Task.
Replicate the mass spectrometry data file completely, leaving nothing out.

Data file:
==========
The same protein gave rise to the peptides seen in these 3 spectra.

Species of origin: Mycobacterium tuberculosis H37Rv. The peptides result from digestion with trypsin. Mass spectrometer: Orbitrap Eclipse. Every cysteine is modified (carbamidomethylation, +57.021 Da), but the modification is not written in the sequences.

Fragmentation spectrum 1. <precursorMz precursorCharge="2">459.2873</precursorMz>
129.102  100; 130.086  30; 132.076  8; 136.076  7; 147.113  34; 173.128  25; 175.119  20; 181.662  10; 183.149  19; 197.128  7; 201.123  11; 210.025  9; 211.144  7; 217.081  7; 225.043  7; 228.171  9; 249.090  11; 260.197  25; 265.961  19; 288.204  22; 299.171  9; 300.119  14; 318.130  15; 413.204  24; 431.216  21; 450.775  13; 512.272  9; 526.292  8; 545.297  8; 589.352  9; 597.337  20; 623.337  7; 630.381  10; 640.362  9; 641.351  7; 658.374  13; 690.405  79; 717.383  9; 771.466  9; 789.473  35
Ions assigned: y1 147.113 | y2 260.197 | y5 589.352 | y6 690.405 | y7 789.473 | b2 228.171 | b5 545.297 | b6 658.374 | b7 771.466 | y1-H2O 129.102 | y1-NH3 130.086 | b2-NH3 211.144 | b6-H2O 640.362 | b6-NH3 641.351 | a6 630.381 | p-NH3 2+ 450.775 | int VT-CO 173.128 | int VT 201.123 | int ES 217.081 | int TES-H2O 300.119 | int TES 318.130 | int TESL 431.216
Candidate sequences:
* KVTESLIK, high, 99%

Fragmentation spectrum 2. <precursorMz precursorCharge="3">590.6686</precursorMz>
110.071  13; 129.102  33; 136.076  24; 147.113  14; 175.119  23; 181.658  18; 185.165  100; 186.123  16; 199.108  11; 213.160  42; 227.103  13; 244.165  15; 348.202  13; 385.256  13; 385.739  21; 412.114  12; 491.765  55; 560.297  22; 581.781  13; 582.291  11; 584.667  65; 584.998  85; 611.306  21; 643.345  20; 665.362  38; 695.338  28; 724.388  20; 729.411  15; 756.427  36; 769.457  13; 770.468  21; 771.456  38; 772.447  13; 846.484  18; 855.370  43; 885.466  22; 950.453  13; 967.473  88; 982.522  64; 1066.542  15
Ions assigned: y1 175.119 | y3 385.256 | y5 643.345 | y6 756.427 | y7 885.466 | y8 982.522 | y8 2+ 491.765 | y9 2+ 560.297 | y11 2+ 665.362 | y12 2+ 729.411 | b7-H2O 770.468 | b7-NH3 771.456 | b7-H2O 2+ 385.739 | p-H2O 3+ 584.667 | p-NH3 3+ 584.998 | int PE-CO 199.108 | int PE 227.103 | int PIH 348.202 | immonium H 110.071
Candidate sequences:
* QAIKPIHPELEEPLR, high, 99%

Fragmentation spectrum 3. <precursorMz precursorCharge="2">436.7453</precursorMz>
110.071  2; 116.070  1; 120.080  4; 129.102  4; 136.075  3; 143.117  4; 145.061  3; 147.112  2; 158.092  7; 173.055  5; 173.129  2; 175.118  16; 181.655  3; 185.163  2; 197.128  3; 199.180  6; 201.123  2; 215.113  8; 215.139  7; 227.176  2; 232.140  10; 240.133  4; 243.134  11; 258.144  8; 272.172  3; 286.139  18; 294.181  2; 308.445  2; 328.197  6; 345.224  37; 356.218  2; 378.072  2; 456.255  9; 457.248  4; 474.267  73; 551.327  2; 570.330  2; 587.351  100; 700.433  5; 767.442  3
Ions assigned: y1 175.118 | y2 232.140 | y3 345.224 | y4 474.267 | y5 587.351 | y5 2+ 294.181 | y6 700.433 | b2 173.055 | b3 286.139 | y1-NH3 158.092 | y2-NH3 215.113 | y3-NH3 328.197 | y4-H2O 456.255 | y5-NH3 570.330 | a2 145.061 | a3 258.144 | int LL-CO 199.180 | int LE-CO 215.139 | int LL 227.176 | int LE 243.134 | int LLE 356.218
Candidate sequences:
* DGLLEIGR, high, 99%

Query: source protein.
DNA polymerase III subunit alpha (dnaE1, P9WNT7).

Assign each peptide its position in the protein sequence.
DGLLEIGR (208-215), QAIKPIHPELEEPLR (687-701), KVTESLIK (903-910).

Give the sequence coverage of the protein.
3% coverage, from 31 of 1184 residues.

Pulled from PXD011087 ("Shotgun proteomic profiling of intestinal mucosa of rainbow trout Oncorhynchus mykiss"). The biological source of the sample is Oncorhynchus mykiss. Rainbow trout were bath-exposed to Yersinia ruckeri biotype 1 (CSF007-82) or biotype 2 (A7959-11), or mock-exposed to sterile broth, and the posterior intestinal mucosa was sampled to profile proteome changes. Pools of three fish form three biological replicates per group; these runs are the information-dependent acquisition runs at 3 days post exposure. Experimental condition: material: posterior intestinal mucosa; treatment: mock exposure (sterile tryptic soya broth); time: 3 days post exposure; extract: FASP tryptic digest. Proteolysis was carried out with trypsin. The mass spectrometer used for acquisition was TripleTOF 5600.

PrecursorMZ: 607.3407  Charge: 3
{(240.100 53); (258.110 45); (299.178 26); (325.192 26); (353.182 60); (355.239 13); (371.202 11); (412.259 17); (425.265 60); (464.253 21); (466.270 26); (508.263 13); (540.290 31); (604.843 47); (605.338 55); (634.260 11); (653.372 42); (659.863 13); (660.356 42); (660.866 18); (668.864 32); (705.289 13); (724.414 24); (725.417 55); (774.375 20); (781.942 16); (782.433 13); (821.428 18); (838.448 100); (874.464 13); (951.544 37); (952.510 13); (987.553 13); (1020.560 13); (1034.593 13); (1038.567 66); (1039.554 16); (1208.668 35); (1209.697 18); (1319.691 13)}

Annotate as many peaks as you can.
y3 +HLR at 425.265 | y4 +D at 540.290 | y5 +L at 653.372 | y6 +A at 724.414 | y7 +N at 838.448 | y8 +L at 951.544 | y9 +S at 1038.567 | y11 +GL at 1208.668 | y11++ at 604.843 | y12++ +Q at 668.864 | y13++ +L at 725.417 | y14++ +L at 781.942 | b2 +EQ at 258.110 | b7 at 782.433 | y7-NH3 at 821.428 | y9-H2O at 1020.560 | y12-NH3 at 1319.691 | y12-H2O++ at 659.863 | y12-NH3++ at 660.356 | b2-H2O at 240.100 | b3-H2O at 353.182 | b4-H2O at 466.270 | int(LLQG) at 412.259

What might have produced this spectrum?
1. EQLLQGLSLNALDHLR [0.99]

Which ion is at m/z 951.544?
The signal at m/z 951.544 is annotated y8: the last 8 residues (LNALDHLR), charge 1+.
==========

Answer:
The same protein gave rise to the peptides seen in these 3 spectra.

Species of origin: Mycobacterium tuberculosis H37Rv. The peptides result from digestion with trypsin. Mass spectrometer: Orbitrap Eclipse. Every cysteine is modified (carbamidomethylation, +57.021 Da), but the modification is not written in the sequences.

Fragmentation spectrum 1. <precursorMz precursorCharge="2">459.2873</precursorMz>
129.102  100; 130.086  30; 132.076  8; 136.076  7; 147.113  34; 173.128  25; 175.119  20; 181.662  10; 183.149  19; 197.128  7; 201.123  11; 210.025  9; 211.144  7; 217.081  7; 225.043  7; 228.171  9; 249.090  11; 260.197  25; 265.961  19; 288.204  22; 299.171  9; 300.119  14; 318.130  15; 413.204  24; 431.216  21; 450.775  13; 512.272  9; 526.292  8; 545.297  8; 589.352  9; 597.337  20; 623.337  7; 630.381  10; 640.362  9; 641.351  7; 658.374  13; 690.405  79; 717.383  9; 771.466  9; 789.473  35
Ions assigned: y1 147.113 | y2 260.197 | y5 589.352 | y6 690.405 | y7 789.473 | b2 228.171 | b5 545.297 | b6 658.374 | b7 771.466 | y1-H2O 129.102 | y1-NH3 130.086 | b2-NH3 211.144 | b6-H2O 640.362 | b6-NH3 641.351 | a6 630.381 | p-NH3 2+ 450.775 | int VT-CO 173.128 | int VT 201.123 | int ES 217.081 | int TES-H2O 300.119 | int TES 318.130 | int TESL 431.216
Candidate sequences:
* KVTESLIK, high, 99%

Fragmentation spectrum 2. <precursorMz precursorCharge="3">590.6686</precursorMz>
110.071  13; 129.102  33; 136.076  24; 147.113  14; 175.119  23; 181.658  18; 185.165  100; 186.123  16; 199.108  11; 213.160  42; 227.103  13; 244.165  15; 348.202  13; 385.256  13; 385.739  21; 412.114  12; 491.765  55; 560.297  22; 581.781  13; 582.291  11; 584.667  65; 584.998  85; 611.306  21; 643.345  20; 665.362  38; 695.338  28; 724.388  20; 729.411  15; 756.427  36; 769.457  13; 770.468  21; 771.456  38; 772.447  13; 846.484  18; 855.370  43; 885.466  22; 950.453  13; 967.473  88; 982.522  64; 1066.542  15
Ions assigned: y1 175.119 | y3 385.256 | y5 643.345 | y6 756.427 | y7 885.466 | y8 982.522 | y8 2+ 491.765 | y9 2+ 560.297 | y11 2+ 665.362 | y12 2+ 729.411 | b7-H2O 770.468 | b7-NH3 771.456 | b7-H2O 2+ 385.739 | p-H2O 3+ 584.667 | p-NH3 3+ 584.998 | int PE-CO 199.108 | int PE 227.103 | int PIH 348.202 | immonium H 110.071
Candidate sequences:
* QAIKPIHPELEEPLR, high, 99%

Fragmentation spectrum 3. <precursorMz precursorCharge="2">436.7453</precursorMz>
110.071  2; 116.070  1; 120.080  4; 129.102  4; 136.075  3; 143.117  4; 145.061  3; 147.112  2; 158.092  7; 173.055  5; 173.129  2; 175.118  16; 181.655  3; 185.163  2; 197.128  3; 199.180  6; 201.123  2; 215.113  8; 215.139  7; 227.176  2; 232.140  10; 240.133  4; 243.134  11; 258.144  8; 272.172  3; 286.139  18; 294.181  2; 308.445  2; 328.197  6; 345.224  37; 356.218  2; 378.072  2; 456.255  9; 457.248  4; 474.267  73; 551.327  2; 570.330  2; 587.351  100; 700.433  5; 767.442  3
Ions assigned: y1 175.118 | y2 232.140 | y3 345.224 | y4 474.267 | y5 587.351 | y5 2+ 294.181 | y6 700.433 | b2 173.055 | b3 286.139 | y1-NH3 158.092 | y2-NH3 215.113 | y3-NH3 328.197 | y4-H2O 456.255 | y5-NH3 570.330 | a2 145.061 | a3 258.144 | int LL-CO 199.180 | int LE-CO 215.139 | int LL 227.176 | int LE 243.134 | int LLE 356.218
Candidate sequences:
* DGLLEIGR, high, 99%

Query: source protein.
DNA polymerase III subunit alpha (dnaE1, P9WNT7).

Assign each peptide its position in the protein sequence.
DGLLEIGR (208-215), QAIKPIHPELEEPLR (687-701), KVTESLIK (903-910).

Give the sequence coverage of the protein.
3% coverage, from 31 of 1184 residues.

Pulled from PXD011087 ("Shotgun proteomic profiling of intestinal mucosa of rainbow trout Oncorhynchus mykiss"). The biological source of the sample is Oncorhynchus mykiss. Rainbow trout were bath-exposed to Yersinia ruckeri biotype 1 (CSF007-82) or biotype 2 (A7959-11), or mock-exposed to sterile broth, and the posterior intestinal mucosa was sampled to profile proteome changes. Pools of three fish form three biological replicates per group; these runs are the information-dependent acquisition runs at 3 days post exposure. Experimental condition: material: posterior intestinal mucosa; treatment: mock exposure (sterile tryptic soya broth); time: 3 days post exposure; extract: FASP tryptic digest. Proteolysis was carried out with trypsin. The mass spectrometer used for acquisition was TripleTOF 5600.

PrecursorMZ: 607.3407  Charge: 3
{(240.100 53); (258.110 45); (299.178 26); (325.192 26); (353.182 60); (355.239 13); (371.202 11); (412.259 17); (425.265 60); (464.253 21); (466.270 26); (508.263 13); (540.290 31); (604.843 47); (605.338 55); (634.260 11); (653.372 42); (659.863 13); (660.356 42); (660.866 18); (668.864 32); (705.289 13); (724.414 24); (725.417 55); (774.375 20); (781.942 16); (782.433 13); (821.428 18); (838.448 100); (874.464 13); (951.544 37); (952.510 13); (987.553 13); (1020.560 13); (1034.593 13); (1038.567 66); (1039.554 16); (1208.668 35); (1209.697 18); (1319.691 13)}

Annotate as many peaks as you can.
y3 +HLR at 425.265 | y4 +D at 540.290 | y5 +L at 653.372 | y6 +A at 724.414 | y7 +N at 838.448 | y8 +L at 951.544 | y9 +S at 1038.567 | y11 +GL at 1208.668 | y11++ at 604.843 | y12++ +Q at 668.864 | y13++ +L at 725.417 | y14++ +L at 781.942 | b2 +EQ at 258.110 | b7 at 782.433 | y7-NH3 at 821.428 | y9-H2O at 1020.560 | y12-NH3 at 1319.691 | y12-H2O++ at 659.863 | y12-NH3++ at 660.356 | b2-H2O at 240.100 | b3-H2O at 353.182 | b4-H2O at 466.270 | int(LLQG) at 412.259

What might have produced this spectrum?
1. EQLLQGLSLNALDHLR [0.99]

Which ion is at m/z 951.544?
The signal at m/z 951.544 is annotated y8: the last 8 residues (LNALDHLR), charge 1+.